This wonderful and engaging 1st book in a trilogy that includes Steps and Stones and Peace, and Bugs and Understanding, gives children and caregivers a concrete practice for dealing with anger and other difficult emotions.
In Anh’s Anger, five-year-old Anh becomes enraged when his grandfather asks him to stop playing and come to the dinner table. The grandfather helps Anh fully experience all stages of anger by suggesting that he go to his room and, "sit with his anger." The story unfolds when Anh discovers what it means to sit with his anger. He comes to know his anger in the first person as his anger comes to life in full color and personality. Anh and his anger work through feelings together with humor and honesty to find a way to constructively release their thoughts and emotions and to reach resolve with Anh’s grandfather.
The story is beautifully illustrated with handmade collages by New York artist and childrens book illustrator Christiane Kromer. Each collage is a mix of paper, acrylic, and cardboard, and found materials. The materials reflect the connection between the characters and their environment and are indicative of the wide range of emotions that come together in the story.
Anh’s Anger teaches children that it is okay to feel angry, and shows the technique, often used by child therapists, of externalizing the emotion. Through taking time to "sit’ with his anger, a young child is able to see his anger and talk to it and together they move through the journey of experiencing the different stages of anger until the feeling subsides and finally resolve. Anh’s Anger differs significantly from other books on anger resolution techniques in showing that the child is able to talk about what transpired and accept responsibility for hurtful things that he may have said or done.
The author’s intention is to help parents understand that there is an alternative to "time out’s" as a means of helping children to express themselves when feeling angry, while providing children with a mechanism for internal dialogue during a "time out" or when "sitting" with their anger.
Through reading the story, children will learn to acknowledge anger when it arises, understand the cause of their anger, and ultimately feel safe expressing themselves and accepting accountability for their actions when appropriate. By learning these skills, children, will grow comfortable with them and carry them into adulthood with ease and confidence.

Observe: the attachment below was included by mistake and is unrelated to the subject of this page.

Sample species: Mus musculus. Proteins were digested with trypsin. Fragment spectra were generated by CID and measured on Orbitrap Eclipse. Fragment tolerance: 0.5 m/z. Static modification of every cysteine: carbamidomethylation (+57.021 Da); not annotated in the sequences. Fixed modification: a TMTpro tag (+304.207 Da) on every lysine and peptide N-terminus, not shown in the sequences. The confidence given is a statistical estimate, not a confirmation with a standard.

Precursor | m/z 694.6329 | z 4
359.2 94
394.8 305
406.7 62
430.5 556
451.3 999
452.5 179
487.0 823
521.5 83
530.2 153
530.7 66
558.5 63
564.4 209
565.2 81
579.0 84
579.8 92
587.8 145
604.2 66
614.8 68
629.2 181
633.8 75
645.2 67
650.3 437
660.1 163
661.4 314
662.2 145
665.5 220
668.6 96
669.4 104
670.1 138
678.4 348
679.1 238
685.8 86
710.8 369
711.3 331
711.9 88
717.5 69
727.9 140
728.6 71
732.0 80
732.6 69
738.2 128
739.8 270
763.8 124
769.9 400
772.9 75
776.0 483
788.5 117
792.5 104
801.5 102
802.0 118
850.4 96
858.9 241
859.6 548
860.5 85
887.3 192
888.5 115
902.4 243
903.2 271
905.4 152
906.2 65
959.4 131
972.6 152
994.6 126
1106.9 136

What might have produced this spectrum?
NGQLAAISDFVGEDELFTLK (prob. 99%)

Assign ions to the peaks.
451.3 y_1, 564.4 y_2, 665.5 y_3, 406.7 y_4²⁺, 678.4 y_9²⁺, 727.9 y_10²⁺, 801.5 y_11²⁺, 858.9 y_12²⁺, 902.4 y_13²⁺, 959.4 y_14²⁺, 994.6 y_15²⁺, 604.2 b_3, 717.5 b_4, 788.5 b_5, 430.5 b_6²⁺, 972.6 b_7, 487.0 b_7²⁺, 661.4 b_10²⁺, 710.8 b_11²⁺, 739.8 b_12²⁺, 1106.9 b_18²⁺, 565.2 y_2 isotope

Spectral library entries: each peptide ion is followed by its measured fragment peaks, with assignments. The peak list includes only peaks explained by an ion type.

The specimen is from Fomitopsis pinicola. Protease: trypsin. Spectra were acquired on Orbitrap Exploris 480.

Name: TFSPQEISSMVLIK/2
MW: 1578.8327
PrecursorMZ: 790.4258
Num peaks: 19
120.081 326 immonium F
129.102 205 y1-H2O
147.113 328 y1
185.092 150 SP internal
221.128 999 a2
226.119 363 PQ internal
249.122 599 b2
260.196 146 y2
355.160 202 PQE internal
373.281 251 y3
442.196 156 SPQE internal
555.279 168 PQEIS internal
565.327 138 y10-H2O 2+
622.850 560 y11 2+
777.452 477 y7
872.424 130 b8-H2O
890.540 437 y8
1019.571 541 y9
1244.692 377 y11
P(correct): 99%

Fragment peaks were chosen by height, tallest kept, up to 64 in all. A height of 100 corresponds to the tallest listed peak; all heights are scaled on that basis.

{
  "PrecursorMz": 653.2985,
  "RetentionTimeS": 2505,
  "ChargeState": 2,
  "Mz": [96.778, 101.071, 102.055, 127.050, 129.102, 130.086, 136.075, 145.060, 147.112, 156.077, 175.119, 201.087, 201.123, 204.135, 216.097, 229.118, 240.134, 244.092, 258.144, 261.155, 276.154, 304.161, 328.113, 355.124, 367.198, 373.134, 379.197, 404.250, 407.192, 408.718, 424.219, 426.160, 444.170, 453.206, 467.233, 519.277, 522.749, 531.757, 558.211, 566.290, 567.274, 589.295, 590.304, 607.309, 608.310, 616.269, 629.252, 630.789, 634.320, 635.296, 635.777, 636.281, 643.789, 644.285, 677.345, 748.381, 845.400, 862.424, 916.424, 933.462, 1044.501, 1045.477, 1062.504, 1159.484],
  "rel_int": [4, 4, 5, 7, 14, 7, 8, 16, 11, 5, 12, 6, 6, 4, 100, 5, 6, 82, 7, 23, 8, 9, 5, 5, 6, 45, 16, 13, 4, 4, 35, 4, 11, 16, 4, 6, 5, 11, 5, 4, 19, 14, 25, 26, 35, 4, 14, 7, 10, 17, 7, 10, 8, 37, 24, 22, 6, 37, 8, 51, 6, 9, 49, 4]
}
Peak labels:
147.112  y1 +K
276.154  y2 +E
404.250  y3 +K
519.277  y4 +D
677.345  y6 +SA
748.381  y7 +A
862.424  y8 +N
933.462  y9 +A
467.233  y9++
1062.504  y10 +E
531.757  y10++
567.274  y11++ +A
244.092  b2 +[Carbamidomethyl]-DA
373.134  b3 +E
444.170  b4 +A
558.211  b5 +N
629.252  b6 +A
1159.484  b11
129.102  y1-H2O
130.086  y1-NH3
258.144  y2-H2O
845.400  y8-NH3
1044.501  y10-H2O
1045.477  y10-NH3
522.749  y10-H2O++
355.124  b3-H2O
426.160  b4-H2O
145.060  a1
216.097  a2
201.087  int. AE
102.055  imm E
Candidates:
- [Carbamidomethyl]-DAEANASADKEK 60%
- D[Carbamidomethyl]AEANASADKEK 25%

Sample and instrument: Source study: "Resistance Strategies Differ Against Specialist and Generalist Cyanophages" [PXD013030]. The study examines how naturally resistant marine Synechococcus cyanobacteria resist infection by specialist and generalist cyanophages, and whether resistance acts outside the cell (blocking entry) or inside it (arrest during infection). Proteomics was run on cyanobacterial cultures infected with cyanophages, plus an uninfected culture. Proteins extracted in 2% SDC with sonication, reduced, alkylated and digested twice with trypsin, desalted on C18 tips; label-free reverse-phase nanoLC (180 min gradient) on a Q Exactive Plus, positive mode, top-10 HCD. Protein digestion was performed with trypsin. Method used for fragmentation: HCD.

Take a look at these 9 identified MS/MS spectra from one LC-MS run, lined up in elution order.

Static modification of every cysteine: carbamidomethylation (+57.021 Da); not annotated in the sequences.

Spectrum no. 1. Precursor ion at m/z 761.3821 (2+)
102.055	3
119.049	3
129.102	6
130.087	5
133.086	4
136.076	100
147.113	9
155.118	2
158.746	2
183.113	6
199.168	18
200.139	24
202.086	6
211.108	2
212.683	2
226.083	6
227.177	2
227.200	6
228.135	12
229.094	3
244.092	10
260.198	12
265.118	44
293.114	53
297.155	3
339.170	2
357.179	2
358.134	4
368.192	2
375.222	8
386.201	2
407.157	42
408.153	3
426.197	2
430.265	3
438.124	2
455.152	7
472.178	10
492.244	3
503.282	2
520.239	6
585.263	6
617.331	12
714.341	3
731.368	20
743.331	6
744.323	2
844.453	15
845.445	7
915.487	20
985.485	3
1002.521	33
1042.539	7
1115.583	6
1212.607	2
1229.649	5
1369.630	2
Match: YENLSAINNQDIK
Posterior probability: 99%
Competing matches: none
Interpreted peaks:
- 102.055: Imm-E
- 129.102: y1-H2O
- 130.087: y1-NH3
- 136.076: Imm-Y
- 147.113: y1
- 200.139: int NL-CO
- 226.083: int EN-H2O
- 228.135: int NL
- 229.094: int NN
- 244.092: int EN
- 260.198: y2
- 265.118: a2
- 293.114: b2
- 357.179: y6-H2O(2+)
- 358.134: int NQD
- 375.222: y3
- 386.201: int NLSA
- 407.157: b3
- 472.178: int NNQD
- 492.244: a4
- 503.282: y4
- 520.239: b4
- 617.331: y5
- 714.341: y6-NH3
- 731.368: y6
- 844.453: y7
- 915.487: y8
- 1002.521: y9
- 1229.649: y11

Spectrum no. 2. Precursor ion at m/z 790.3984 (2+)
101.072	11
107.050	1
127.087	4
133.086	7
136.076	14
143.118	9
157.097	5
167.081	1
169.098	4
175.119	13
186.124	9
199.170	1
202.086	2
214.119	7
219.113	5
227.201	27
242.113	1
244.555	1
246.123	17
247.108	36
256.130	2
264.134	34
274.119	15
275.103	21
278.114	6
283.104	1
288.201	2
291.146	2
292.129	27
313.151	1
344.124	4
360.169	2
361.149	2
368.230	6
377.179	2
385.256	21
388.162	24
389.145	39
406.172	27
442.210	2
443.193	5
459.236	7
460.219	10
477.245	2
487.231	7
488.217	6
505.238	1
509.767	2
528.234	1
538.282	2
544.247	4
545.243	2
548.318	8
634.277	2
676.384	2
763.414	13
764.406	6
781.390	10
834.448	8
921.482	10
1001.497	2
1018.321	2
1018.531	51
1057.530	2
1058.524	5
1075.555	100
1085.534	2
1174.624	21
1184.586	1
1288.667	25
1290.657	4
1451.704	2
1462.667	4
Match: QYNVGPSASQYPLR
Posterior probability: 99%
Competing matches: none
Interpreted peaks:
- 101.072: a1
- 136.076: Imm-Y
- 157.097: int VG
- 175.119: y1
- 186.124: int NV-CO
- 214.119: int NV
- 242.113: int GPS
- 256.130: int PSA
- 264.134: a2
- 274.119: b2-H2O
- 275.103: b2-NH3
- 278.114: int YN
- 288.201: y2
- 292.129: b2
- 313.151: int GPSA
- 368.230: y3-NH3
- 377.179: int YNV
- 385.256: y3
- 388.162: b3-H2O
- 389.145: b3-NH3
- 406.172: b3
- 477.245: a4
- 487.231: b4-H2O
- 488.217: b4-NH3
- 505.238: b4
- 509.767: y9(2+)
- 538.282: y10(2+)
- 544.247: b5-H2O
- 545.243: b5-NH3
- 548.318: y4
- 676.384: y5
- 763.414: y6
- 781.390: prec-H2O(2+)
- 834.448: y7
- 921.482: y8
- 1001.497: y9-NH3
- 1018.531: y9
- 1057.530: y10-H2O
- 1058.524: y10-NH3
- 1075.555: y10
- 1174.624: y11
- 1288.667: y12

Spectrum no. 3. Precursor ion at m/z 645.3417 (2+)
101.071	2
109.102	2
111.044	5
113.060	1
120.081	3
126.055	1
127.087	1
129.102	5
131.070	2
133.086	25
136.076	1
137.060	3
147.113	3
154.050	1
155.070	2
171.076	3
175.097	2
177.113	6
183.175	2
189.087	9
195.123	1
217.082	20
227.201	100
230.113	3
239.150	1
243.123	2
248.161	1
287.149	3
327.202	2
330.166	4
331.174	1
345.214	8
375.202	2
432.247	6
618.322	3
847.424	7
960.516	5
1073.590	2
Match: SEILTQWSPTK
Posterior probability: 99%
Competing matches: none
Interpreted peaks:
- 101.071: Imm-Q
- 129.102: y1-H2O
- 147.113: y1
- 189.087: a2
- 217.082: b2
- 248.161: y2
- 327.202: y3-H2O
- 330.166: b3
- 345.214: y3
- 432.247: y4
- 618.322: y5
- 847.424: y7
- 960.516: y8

About the Author
Gail Silver is a former Child Advocate attorney and founder of Yoga Child, a Philadelphia based yoga studio, where she teaches yoga classes, writes yoga music and meditations, and develops the Yoga Child school-based yoga and mindfulness curriculum. Gail has appeared on several news shows to discuss the benefits of yoga and was the recipient of a Parents’ Choice Recommended Award in 2007 for the Yoga Child CD, A Peaceful Place Inside. She is a script consultant for the yoga segment of "The Good Night Show" on PBS Kids Sprout. Gail provides editorials on the benefits of yoga to the Expectant Mothers Guide and teaches birth preparation courses for couples through integration of the principles of mindfulness, birth education and yoga. She resides in Philadelphia with her husband and three children where she stumbles every day in her lifetime practice of mindfulness.
Christiane Krömer was born in 1963 in Germany. She studied toy design at the University of Art and Design in Halle and later Graphic Design in Kassel. She moved to Brooklyn, N.Y. in the early 90s where she received a BFA in Illustration from Parsons School of Design. She lives in Brooklyn working as a freelance as illustrator with a special interest in multicultural work, in recent years with an emphasis on Asian cultures. She previously illustrated Flowergirl Butterflies (a Capitol Choices "Noteworthy Book for Children 2004), The Treehouse Children, (published by Simon & Schuster), and God the Parent's Blessings.
"This book shows children and parents how practicing mindful breathing can help us soothe and gently transform our strong emotions." Thich Nhat Hanh